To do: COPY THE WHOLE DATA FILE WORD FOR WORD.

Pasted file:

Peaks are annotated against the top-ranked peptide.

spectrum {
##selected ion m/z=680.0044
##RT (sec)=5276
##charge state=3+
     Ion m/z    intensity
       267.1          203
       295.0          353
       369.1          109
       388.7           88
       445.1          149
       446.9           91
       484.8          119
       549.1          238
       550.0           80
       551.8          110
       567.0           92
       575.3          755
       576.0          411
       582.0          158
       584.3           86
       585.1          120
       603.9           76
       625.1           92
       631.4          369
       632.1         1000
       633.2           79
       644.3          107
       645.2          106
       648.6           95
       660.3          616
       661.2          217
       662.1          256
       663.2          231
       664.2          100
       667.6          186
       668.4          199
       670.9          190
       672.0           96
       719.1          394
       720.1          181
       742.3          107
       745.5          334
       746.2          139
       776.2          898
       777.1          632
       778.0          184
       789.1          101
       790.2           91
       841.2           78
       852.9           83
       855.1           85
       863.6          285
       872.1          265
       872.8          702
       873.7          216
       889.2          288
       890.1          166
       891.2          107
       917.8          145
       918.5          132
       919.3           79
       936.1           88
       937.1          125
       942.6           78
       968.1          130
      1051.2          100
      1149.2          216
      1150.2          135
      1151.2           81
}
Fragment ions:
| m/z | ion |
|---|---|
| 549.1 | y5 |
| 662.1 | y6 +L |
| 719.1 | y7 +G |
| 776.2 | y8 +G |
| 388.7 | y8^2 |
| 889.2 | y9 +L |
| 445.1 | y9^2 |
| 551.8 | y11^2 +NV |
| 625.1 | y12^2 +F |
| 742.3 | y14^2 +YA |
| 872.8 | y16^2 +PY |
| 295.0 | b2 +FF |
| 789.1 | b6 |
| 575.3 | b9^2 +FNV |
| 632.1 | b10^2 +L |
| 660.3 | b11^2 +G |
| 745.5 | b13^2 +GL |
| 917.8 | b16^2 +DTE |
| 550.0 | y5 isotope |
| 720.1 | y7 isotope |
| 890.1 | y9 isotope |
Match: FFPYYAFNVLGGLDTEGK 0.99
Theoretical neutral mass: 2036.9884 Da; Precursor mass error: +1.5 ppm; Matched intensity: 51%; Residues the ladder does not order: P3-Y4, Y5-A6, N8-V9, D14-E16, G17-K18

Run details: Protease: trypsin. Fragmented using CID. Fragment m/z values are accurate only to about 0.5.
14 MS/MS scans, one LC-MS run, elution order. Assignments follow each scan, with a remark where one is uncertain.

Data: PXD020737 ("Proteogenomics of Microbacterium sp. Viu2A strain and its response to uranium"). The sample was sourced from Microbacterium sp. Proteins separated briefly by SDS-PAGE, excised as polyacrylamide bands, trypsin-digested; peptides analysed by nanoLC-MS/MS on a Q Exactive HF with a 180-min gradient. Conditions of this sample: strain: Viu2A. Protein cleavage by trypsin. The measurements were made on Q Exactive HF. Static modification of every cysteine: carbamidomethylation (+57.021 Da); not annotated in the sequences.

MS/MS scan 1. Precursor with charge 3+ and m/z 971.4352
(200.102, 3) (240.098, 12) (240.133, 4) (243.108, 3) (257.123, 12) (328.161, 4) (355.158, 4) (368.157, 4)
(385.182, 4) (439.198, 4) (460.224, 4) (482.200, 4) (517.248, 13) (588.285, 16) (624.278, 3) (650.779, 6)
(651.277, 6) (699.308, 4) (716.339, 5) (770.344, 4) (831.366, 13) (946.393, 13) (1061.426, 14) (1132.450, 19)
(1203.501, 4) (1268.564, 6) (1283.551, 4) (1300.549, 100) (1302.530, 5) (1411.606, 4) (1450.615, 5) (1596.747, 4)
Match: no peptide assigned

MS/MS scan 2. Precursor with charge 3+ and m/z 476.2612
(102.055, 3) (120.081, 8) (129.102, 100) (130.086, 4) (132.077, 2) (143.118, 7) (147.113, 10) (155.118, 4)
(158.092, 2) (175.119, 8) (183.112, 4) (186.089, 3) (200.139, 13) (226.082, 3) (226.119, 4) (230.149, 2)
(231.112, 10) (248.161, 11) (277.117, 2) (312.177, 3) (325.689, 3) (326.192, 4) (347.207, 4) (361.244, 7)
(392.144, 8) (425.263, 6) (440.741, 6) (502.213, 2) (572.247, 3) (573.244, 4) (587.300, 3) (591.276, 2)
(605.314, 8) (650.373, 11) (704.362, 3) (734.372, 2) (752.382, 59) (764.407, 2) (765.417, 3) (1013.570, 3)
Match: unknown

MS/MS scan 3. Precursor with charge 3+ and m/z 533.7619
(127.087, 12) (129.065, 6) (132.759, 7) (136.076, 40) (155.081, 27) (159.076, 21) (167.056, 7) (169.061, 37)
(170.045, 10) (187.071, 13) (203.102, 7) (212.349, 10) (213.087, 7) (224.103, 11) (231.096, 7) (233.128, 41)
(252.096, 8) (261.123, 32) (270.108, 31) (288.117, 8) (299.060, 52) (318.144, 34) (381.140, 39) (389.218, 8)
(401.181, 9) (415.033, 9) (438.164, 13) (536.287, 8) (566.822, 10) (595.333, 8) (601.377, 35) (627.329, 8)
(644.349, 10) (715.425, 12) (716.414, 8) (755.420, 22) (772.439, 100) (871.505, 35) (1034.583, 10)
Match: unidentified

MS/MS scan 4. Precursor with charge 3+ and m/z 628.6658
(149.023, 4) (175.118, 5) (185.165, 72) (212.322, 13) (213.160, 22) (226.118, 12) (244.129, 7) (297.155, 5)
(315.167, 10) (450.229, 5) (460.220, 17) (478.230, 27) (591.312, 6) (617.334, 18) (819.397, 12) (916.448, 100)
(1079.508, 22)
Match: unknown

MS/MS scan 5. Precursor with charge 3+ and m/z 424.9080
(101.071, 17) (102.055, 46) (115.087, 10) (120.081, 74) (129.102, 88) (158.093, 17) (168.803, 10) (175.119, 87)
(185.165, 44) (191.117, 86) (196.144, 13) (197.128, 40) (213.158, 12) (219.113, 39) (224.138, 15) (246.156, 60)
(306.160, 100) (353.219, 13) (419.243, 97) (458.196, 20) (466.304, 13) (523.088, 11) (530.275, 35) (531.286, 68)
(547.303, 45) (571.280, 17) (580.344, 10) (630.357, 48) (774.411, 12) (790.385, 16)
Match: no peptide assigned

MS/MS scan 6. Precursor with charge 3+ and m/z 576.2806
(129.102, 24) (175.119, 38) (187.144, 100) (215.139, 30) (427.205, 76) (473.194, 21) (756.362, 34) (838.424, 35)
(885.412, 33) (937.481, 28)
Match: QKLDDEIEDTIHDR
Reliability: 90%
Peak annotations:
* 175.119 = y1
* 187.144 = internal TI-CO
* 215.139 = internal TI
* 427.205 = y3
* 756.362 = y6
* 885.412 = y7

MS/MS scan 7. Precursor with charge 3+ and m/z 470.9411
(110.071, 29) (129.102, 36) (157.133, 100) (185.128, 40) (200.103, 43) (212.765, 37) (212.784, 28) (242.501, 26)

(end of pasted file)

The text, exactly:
Peaks are annotated against the top-ranked peptide.

spectrum {
##selected ion m/z=680.0044
##RT (sec)=5276
##charge state=3+
     Ion m/z    intensity
       267.1          203
       295.0          353
       369.1          109
       388.7           88
       445.1          149
       446.9           91
       484.8          119
       549.1          238
       550.0           80
       551.8          110
       567.0           92
       575.3          755
       576.0          411
       582.0          158
       584.3           86
       585.1          120
       603.9           76
       625.1           92
       631.4          369
       632.1         1000
       633.2           79
       644.3          107
       645.2          106
       648.6           95
       660.3          616
       661.2          217
       662.1          256
       663.2          231
       664.2          100
       667.6          186
       668.4          199
       670.9          190
       672.0           96
       719.1          394
       720.1          181
       742.3          107
       745.5          334
       746.2          139
       776.2          898
       777.1          632
       778.0          184
       789.1          101
       790.2           91
       841.2           78
       852.9           83
       855.1           85
       863.6          285
       872.1          265
       872.8          702
       873.7          216
       889.2          288
       890.1          166
       891.2          107
       917.8          145
       918.5          132
       919.3           79
       936.1           88
       937.1          125
       942.6           78
       968.1          130
      1051.2          100
      1149.2          216
      1150.2          135
      1151.2           81
}
Fragment ions:
| m/z | ion |
|---|---|
| 549.1 | y5 |
| 662.1 | y6 +L |
| 719.1 | y7 +G |
| 776.2 | y8 +G |
| 388.7 | y8^2 |
| 889.2 | y9 +L |
| 445.1 | y9^2 |
| 551.8 | y11^2 +NV |
| 625.1 | y12^2 +F |
| 742.3 | y14^2 +YA |
| 872.8 | y16^2 +PY |
| 295.0 | b2 +FF |
| 789.1 | b6 |
| 575.3 | b9^2 +FNV |
| 632.1 | b10^2 +L |
| 660.3 | b11^2 +G |
| 745.5 | b13^2 +GL |
| 917.8 | b16^2 +DTE |
| 550.0 | y5 isotope |
| 720.1 | y7 isotope |
| 890.1 | y9 isotope |
Match: FFPYYAFNVLGGLDTEGK 0.99
Theoretical neutral mass: 2036.9884 Da; Precursor mass error: +1.5 ppm; Matched intensity: 51%; Residues the ladder does not order: P3-Y4, Y5-A6, N8-V9, D14-E16, G17-K18

Run details: Protease: trypsin. Fragmented using CID. Fragment m/z values are accurate only to about 0.5.
14 MS/MS scans, one LC-MS run, elution order. Assignments follow each scan, with a remark where one is uncertain.

Data: PXD020737 ("Proteogenomics of Microbacterium sp. Viu2A strain and its response to uranium"). The sample was sourced from Microbacterium sp. Proteins separated briefly by SDS-PAGE, excised as polyacrylamide bands, trypsin-digested; peptides analysed by nanoLC-MS/MS on a Q Exactive HF with a 180-min gradient. Conditions of this sample: strain: Viu2A. Protein cleavage by trypsin. The measurements were made on Q Exactive HF. Static modification of every cysteine: carbamidomethylation (+57.021 Da); not annotated in the sequences.

MS/MS scan 1. Precursor with charge 3+ and m/z 971.4352
(200.102, 3) (240.098, 12) (240.133, 4) (243.108, 3) (257.123, 12) (328.161, 4) (355.158, 4) (368.157, 4)
(385.182, 4) (439.198, 4) (460.224, 4) (482.200, 4) (517.248, 13) (588.285, 16) (624.278, 3) (650.779, 6)
(651.277, 6) (699.308, 4) (716.339, 5) (770.344, 4) (831.366, 13) (946.393, 13) (1061.426, 14) (1132.450, 19)
(1203.501, 4) (1268.564, 6) (1283.551, 4) (1300.549, 100) (1302.530, 5) (1411.606, 4) (1450.615, 5) (1596.747, 4)
Match: no peptide assigned

MS/MS scan 2. Precursor with charge 3+ and m/z 476.2612
(102.055, 3) (120.081, 8) (129.102, 100) (130.086, 4) (132.077, 2) (143.118, 7) (147.113, 10) (155.118, 4)
(158.092, 2) (175.119, 8) (183.112, 4) (186.089, 3) (200.139, 13) (226.082, 3) (226.119, 4) (230.149, 2)
(231.112, 10) (248.161, 11) (277.117, 2) (312.177, 3) (325.689, 3) (326.192, 4) (347.207, 4) (361.244, 7)
(392.144, 8) (425.263, 6) (440.741, 6) (502.213, 2) (572.247, 3) (573.244, 4) (587.300, 3) (591.276, 2)
(605.314, 8) (650.373, 11) (704.362, 3) (734.372, 2) (752.382, 59) (764.407, 2) (765.417, 3) (1013.570, 3)
Match: unknown

MS/MS scan 3. Precursor with charge 3+ and m/z 533.7619
(127.087, 12) (129.065, 6) (132.759, 7) (136.076, 40) (155.081, 27) (159.076, 21) (167.056, 7) (169.061, 37)
(170.045, 10) (187.071, 13) (203.102, 7) (212.349, 10) (213.087, 7) (224.103, 11) (231.096, 7) (233.128, 41)
(252.096, 8) (261.123, 32) (270.108, 31) (288.117, 8) (299.060, 52) (318.144, 34) (381.140, 39) (389.218, 8)
(401.181, 9) (415.033, 9) (438.164, 13) (536.287, 8) (566.822, 10) (595.333, 8) (601.377, 35) (627.329, 8)
(644.349, 10) (715.425, 12) (716.414, 8) (755.420, 22) (772.439, 100) (871.505, 35) (1034.583, 10)
Match: unidentified

MS/MS scan 4. Precursor with charge 3+ and m/z 628.6658
(149.023, 4) (175.118, 5) (185.165, 72) (212.322, 13) (213.160, 22) (226.118, 12) (244.129, 7) (297.155, 5)
(315.167, 10) (450.229, 5) (460.220, 17) (478.230, 27) (591.312, 6) (617.334, 18) (819.397, 12) (916.448, 100)
(1079.508, 22)
Match: unknown

MS/MS scan 5. Precursor with charge 3+ and m/z 424.9080
(101.071, 17) (102.055, 46) (115.087, 10) (120.081, 74) (129.102, 88) (158.093, 17) (168.803, 10) (175.119, 87)
(185.165, 44) (191.117, 86) (196.144, 13) (197.128, 40) (213.158, 12) (219.113, 39) (224.138, 15) (246.156, 60)
(306.160, 100) (353.219, 13) (419.243, 97) (458.196, 20) (466.304, 13) (523.088, 11) (530.275, 35) (531.286, 68)
(547.303, 45) (571.280, 17) (580.344, 10) (630.357, 48) (774.411, 12) (790.385, 16)
Match: no peptide assigned

MS/MS scan 6. Precursor with charge 3+ and m/z 576.2806
(129.102, 24) (175.119, 38) (187.144, 100) (215.139, 30) (427.205, 76) (473.194, 21) (756.362, 34) (838.424, 35)
(885.412, 33) (937.481, 28)
Match: QKLDDEIEDTIHDR
Reliability: 90%
Peak annotations:
* 175.119 = y1
* 187.144 = internal TI-CO
* 215.139 = internal TI
* 427.205 = y3
* 756.362 = y6
* 885.412 = y7

MS/MS scan 7. Precursor with charge 3+ and m/z 470.9411
(110.071, 29) (129.102, 36) (157.133, 100) (185.128, 40) (200.103, 43) (212.765, 37) (212.784, 28) (242.501, 26)